…I don’t think I’m watching FamGuy again. The good shows are dying nowadays. First Futurama and now American Dad. All I have left now is Bob’s Burgers. Fuck you, Brian Griffin. Fucking goddamn you to hell. Vinnie was much cooler than you, you fucking neoliberal ass.
DO. NOT. DISAPPOINT. ME. BELCHERS.
I think that asking someone what their “view” is of literature is probably not the right thing to ask. Views are what you have on politics, philosophy, and religion; not so much on literature. But I guess my view on Latin American literature is that it’s important and inspiring, and also that there is not enough of it to be found in most bookstores. I view it as annoying that in some places, you’ll only find it on two shelves in the specially marked section, in the back, next to the two-shelf LGBT section and the two-shelf African-American section and the two-shelf Asian-American section and so forth. Most of my viewing of Latin American authors is done via the Internet or their author photos on the dust jackets.
Julia Alvarez (In the Time of the Butterflies), Sandra Cisneros (The House on Mango Street), Pablo Neruda (tons of poetry), Francisco Hinojosa (Hectic Ethics), Junot Diaz (The Brief Wondrous Life of Oscar Wao), Isabel Allende (The House of the Spirits), and Gabriel Garcia Marquez (One Hundred Years of Solitude) are the ones I have on my bookshelf. Here is a list of books Goodreads came up with to cover for my appalling lack.
Unfortunately, I am also lacking in Latin American author advice. Anyone have any books or articles I could add?
From the ask box:
Anonymous: On Latin american books: Brazil has lots of interesting classicals such as Machado de Assis (anything by him, but specially The Posthumous Memoirs of Bras Cubas, Quincas Borba and Sir Dour). Nowadays fantastical literature has grown and Raphael Draccon is an author that can be found in some countries in America or Europe.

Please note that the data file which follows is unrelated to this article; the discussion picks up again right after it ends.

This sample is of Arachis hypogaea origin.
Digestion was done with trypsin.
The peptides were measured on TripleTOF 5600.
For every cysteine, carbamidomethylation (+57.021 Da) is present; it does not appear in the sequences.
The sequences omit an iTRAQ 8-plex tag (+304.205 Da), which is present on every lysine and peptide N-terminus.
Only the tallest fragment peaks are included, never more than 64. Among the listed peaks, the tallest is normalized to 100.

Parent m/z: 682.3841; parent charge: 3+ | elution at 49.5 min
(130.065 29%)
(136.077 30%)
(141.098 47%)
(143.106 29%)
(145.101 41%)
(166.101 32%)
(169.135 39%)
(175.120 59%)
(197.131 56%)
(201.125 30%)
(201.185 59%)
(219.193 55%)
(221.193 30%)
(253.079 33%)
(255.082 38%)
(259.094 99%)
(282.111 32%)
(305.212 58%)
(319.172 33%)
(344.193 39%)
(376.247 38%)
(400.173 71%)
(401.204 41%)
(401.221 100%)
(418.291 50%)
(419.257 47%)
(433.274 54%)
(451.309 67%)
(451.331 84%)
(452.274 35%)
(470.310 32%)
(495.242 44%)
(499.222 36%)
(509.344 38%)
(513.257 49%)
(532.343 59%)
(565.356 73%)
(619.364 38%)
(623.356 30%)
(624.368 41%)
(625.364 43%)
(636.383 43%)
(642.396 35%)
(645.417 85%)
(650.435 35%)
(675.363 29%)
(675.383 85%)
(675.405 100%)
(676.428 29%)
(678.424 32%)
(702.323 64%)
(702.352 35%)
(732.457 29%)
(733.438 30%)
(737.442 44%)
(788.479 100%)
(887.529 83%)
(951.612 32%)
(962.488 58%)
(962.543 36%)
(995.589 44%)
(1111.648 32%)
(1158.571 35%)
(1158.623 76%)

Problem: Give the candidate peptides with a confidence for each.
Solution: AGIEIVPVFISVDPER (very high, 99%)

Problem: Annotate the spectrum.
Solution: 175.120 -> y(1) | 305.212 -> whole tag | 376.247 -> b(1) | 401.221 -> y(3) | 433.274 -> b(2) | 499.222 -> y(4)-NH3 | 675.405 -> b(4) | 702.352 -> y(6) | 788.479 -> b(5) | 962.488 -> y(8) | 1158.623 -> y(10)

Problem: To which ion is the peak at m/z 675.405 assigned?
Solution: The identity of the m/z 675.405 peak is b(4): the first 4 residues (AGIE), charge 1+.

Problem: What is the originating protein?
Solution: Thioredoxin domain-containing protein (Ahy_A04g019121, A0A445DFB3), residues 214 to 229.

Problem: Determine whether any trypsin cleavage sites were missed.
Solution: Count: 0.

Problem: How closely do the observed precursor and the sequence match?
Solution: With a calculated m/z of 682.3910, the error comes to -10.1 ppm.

mctumblovin said: The book specifically on writing as in advice for writers that I can think of by a Latin American novelist would be Letters to a Young Novelist by Mario Vargas Llosa. Also, The Paris Review does excellent long writer interviews which are some of the best places I know of to learn about writing from, with interviews with everyone from Nabokov and Hemingway etc through to current authors like Jonathan Franzen or Jeffrey Eugenides, and that includes a lot of authors from all over the world including Latin American ones, so you can look up specific author interviews there. They’re all free online last I knew of, and also available in compiled volumes.
I think that what the person that asked the question meant whether there were any Latino authors you guys enjoyed.
Someone in a reblog said that Latin American fiction is very intense and not everyone’s cup of tea. As a graduate student of Creative Writing at Universidad del Sagrado Corazón, I wholeheartedly agree. One of the core aspects with Latino fiction and non-fiction is that it’s very emotional and motivation-driven. Sadly, this usually ends returning to politics or rejecting any kind of foreign influence- especially American. But fortunately, that is in the minority.
I can definitely mention a few Latino authors of importance (for the record, I really cannot accept Junot Díaz’s fiction or style). Luis López Nieves, Julio Cortázar, Elidio Latorre-Lagares, Mario Vargas Llosa, Emilio del Carril, Octavio Paz, Benito Pérez Galdós, Juan Rulfo and Miguel de Unamuno are highly recommended, in my opinion.